The manager of an eastern Iowa auction company says the state is making it difficult for truckers to get much-needed hay into the state.
Trucks transporting hay, straw, or cornstalks are often overweight and Iowa requires a permit for any truckload of hay — which isn’t the case in other Midwest states.
Dyersville Sales Company manager Dale Leslein tells KCRG TV the permits are making it difficult for him to get hay into his auction.
“The trucking industry just won’t deal with it anyhow. There’s too much red tape and too much going through it,” Leslein said.
Leslein said truckers don’t want to pay for these permits. Even if they did, he said truckers are worried they’ll get cited for not having the correct permits. Leslein said it’s critical to get hay into the state because of a shortage.
“We had a serious winter kill with our alfalfa and the last two years we’ve had excessive rainfall and production has been way down,” Leslein explained. A low supply of hay means the prices go up, and that is passed on to farmers at a time when dairy farmers have already been struggling.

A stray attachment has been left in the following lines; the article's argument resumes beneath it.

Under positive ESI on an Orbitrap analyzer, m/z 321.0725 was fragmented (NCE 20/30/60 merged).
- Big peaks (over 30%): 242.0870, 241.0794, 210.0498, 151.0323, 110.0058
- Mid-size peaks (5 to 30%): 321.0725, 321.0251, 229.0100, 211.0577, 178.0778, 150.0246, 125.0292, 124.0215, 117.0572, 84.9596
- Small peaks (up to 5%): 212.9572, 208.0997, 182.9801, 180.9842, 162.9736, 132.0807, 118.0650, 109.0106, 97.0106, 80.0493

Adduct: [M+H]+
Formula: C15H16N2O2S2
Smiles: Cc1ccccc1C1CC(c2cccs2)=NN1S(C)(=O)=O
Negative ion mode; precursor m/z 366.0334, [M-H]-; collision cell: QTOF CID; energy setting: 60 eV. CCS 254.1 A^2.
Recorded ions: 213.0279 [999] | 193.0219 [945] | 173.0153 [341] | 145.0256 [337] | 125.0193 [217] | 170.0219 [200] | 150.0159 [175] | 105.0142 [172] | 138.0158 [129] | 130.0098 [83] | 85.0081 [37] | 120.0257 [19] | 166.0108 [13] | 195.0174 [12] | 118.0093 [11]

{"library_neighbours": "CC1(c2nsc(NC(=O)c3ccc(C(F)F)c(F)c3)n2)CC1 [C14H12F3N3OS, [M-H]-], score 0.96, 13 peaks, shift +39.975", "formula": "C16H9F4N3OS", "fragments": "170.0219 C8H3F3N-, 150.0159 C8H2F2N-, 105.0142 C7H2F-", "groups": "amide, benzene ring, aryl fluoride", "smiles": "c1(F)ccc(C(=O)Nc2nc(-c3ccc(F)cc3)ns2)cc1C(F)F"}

These overweight permits for hay, corn, and straw cost $25. That allows a truck to drive on state roads for an unlimited number of times in one year. To drive on county, and some city, roads, truckers have to purchase permits from those local governments, too.
Iowa Department of Transportation Sergeant Neil Suckow tells KCRG TV the state has given truckers a break by charging $25 instead of $50 for the permit — which is the price for all other overweight loads. “We are trying to accommodate them a little bit with allowing the divisible load when we normally don’t allow any other divisible loads,” Suckow said.
Suckow said the permits have requirements to promotes safety on the road. “Whether they have specific signing, flag requirements, that’s all for other vehicles to be able to identify that there is a bigger vehicle that is coming at them,” Suckow said.
Leslein isn’t sure how much longer his business and farms can last with the permits in place. He says the alfalfa issue isn’t going away quickly. “It’s going to take a couple of years to rebuild our alfalfa stand and get our production back up, you know this nightmare is not going to end anytime soon,” Leslein said. “The best way to help our farmers here in northeast Iowa is to make hay, straw, and cornstalks exempt from the oversized load permits.”
Leslein said the a change would help farmers who are already hurting as they try to supply food.
(Photo courtesy of KCRG TV)